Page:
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Two mighty O.K. Okies
Barry McDermott
December 10, 1973
Oklahoma. Land rushes, oil rushes and fullback rushes. I never met a football man I didn't like, or an oil well. If it can't block, tackle and get down and grunt like a fatty in a buffet line, Okies claim it's probably weird. Their legends come in shoulder pads, or sayin' interestin' stuff like ol' Will Rogers did. Great game, Bud. Certainly is, Chris.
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December 10, 1973

Two Mighty O.k. Okies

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"Uh, thanks, Alvan."

Watching him on the floor you might wonder what sort of juice Alvan Adams runs on. Perhaps he is an escapee from Westworld, or made by Mattel. He never shows any emotion; he didn't even after he suffered the broken wrist against Missouri last February. Earlier in that game he had been knocked unconscious. Opponents always double-team him, and frequently he looks like a statue with pigeons roosting on it.

Adams' demeanor, like Biles', is so low-key that other teams must feel an urge to check his pulse. "If he has any weakness, it's that he finds the competition too boring at times," says Joe Ramsey, who stepped in as OU coach after Lester Lane suffered a fatal heart attack in September.

Against Oklahoma City last Friday Adams' modulation was set at such a low pitch that he took only one shot in the game's first 11 minutes.

"I just wasn't ready for the game," Alvan admitted. "Riding down here on the bus I noticed that I wasn't nervous about anything." A few nights before, in an exhibition game with Yugoslavia's touring national team, Adams scored 30 points against Kresimir Cosic, an outstanding player during his college career at Brigham Young.

Frequently Adams is downfloor to finish off the fast break, and against Oklahoma City his defensive timing was so sharp that he blocked several shots. Like Biles, Adams is a pure shooter. In high school he hit 72% of his shots, the kind of statistic that reads as if the player were shooting practice layups.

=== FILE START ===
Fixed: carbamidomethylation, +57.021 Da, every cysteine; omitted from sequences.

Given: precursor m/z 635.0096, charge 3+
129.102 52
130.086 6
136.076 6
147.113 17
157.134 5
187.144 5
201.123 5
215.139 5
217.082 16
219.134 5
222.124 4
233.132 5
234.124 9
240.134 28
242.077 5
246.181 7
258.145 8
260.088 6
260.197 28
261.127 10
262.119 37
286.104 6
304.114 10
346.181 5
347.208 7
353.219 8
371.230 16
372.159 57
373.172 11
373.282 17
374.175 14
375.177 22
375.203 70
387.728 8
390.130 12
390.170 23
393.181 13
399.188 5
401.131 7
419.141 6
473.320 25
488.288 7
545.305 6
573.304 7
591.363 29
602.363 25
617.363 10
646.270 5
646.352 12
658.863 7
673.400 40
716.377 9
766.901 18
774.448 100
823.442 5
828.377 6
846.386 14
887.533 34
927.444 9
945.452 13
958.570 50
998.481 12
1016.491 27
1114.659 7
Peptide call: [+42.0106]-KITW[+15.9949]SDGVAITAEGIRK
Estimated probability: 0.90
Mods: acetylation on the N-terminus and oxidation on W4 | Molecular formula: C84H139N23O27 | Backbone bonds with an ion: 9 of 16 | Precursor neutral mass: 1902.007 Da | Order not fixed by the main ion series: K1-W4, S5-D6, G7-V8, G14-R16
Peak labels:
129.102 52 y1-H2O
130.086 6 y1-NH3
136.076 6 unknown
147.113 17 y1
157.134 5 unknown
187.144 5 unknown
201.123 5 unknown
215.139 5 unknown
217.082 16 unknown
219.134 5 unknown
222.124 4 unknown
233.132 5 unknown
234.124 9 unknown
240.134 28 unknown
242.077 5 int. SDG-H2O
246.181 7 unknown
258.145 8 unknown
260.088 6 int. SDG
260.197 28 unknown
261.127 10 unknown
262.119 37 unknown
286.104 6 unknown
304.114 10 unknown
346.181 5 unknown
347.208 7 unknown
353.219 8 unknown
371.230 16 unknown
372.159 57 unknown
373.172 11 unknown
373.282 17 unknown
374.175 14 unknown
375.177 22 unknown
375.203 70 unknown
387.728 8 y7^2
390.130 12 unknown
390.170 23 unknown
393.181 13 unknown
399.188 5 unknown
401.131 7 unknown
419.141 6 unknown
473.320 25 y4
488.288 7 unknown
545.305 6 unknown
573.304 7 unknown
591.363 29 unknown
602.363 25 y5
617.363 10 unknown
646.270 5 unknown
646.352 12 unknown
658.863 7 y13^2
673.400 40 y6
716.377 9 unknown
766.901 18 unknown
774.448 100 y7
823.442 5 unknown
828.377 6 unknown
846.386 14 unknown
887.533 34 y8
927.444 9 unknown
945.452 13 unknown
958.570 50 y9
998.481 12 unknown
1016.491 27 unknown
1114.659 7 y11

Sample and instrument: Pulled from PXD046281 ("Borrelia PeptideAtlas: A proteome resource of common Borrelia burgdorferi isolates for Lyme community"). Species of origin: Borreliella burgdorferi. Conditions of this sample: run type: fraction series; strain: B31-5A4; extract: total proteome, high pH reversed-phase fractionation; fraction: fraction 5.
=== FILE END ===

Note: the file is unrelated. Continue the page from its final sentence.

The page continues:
Adams, with the coordination and grace of a sprinter, is a highly versatile athlete. He was on his high school tennis team and was engrossed in baseball until he grew too tall to bend over for ground balls. He plays golf, is a movie fanatic—favoring Clint Eastwood Westerns—likes soft rock music in the fashion of Cat Stevens, dabbles in magic and card tricks and has a 3.5 academic average coupled with an aversion to studying. "I'm not a brain," he protests. "I can just cram and memorize better than most people." His biggest abnormality is that he wears a size 17 sneaker on one foot, a size 16 on the other.

When Adams arrived at Oklahoma, his big ambition was to make the varsity as a freshman. So he wound up the team's leading scorer and rebounder in all but four games, and Oklahoma finished at 18-8. There is a new basketball arena under construction to replace the dismal 4,700-seat current facility (using Adams in the OU Old Field House is like displaying a diamond in a brass setting) and the Sooners are talking about chances for their first Big Eight basketball title.

With Willie Biles, Tulsa also is thinking big. Last year he was the first Missouri Valley Conference player in 13 years to average more than 30 points, hitting at a 44-per-game clip in the final six games. Before Oklahoma State last week, Biles guessed that with the addition of junior college transfers Zack Jones and Grasshopper Smith, plus the return of All-Conference Center Sammy High, he would not have to score as much.

Biles' new concept of himself did not do much for the Golden Hurricane. Tulsa came to town swaggering and ready for a big victory and went away chagrined. The ignominious performance was best characterized by their statistics from the free-throw line: four for 15. "I felt so bad shooting the ball that I almost wished I wouldn't have been open so much," Biles moaned.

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